Pastor's Desk

Mission: Who Saves?


This post continues a short blog series on the mission of the church. I have already addressed the reasons that we fail to fulfill the mission of the church in these two previous posts: why we don't evangelize and why we don't disciple. Today, I want to ask and answer a fundamental question that carries certain implications for evangelism. This question is this: who saves? I know that sounds extremely basic and easy enough to answer, but I believe if we truly embraced the biblical answer, our approach to and attitude in evangelism might be affected.

The Bible answers this question with crystal clarity: God himself is the one who saves men and women (Matt 1:21; Acts 2:47; Eph 2:8-9; 2 Tim 1:9; Tit 3:5). Notice, I am not asking who the savior is; rather, I am asking who effectually saves people from their sin. I hope all who read through the New Testament would understand that Jesus is the Savior, but unfortunately, many who read both the Old and New Testaments fail to grasp that God effectually saves people. He is the one who chose (Acts 13:48; Eph 1:4; 1 Thess 1:4; 2 Thess 2:13), draws (John 6:44), who effectually calls (Rom 8:30; 1 Cor 1:2), who opens hearts (Acts 16:14) and regenerates through the Spirit (John 3:1-8; 1 Pet 1:3). Although many American evangelicals buck against the idea of God's sovereignty in salvation, the Scriptures clearly teach this truth. God is sovereign in salvation.

Why bring this up in a post on evangelism? The truth of God's sovereignty in salvation should shape my understanding of evangelism. Consider the following three implications and how they might effect evangelism:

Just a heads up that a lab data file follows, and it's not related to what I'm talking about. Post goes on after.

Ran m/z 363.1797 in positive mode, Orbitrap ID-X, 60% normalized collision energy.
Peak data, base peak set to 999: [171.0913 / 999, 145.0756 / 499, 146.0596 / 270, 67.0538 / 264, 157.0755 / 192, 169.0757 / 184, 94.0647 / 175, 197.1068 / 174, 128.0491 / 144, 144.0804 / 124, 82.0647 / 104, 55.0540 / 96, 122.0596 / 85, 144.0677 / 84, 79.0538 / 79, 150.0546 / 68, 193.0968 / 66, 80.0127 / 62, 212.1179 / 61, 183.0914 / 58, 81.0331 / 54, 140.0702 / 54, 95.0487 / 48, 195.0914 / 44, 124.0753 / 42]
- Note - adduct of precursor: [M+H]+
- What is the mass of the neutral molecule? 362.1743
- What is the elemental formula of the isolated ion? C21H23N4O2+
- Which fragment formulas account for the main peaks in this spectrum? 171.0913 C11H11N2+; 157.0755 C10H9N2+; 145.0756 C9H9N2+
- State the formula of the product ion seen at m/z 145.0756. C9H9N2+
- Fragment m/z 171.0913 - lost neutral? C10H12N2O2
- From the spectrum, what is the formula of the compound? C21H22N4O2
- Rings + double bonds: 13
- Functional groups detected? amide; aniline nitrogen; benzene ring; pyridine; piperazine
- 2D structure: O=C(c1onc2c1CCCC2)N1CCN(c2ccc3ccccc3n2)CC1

I cannot save anyone. Do you believe this? If it is true that we cannot save anyone, we should be emboldened to preach the Gospel since the results are not left up to us. God saves; therefore, we simply preach the Gospel and call people to embrace the Savior. The pressure lies not on our shoulders to save people. I remember hearing a testimony in college in which a pastor explained that his church required him to lead "x" number of people to Christ each week. It was part of his job requirement. Needless to say, this pastor quickly burned out because we cannot guarantee the salvation of any one. 

I should stick to my role. Since I cannot save anyone, I simply ought to stick to my God-given role of preaching the Gospel. Paul reminds us that ministers in particular and believers in general serve as ambassadors for Christ (2 Cor 5:20). Like ambassadors, we simply deliver the message of our superior and let the chips fall where they may. This does not mean we deliver with the message without passion or compassion. It simply means that we stick to our role as ambassadors, pleading with others to embrace Christ.

I ought to pray constantly. We declare the Gospel, and then we pray that God might save. We come before God like the persistant widow of Luke 18:1-8, pleading and pleading and pleading for the salvation of those to whom we share the Gospel. We invite people to embrace Christ, while we pray that God would draw them. J. I. Packer observes, "In prayer, then, you know that it is God who saves men; you know that what makes men turn to God is God's own gracious work of drawing them to Himself; and the content of your prayers is determined by this knowledge" (Evangelism and the Sovereignty of God, 15). 

And so, knowing that God sovereignly saves, let's get out of our comfort zones and share the Gospel fo Jesus Christ!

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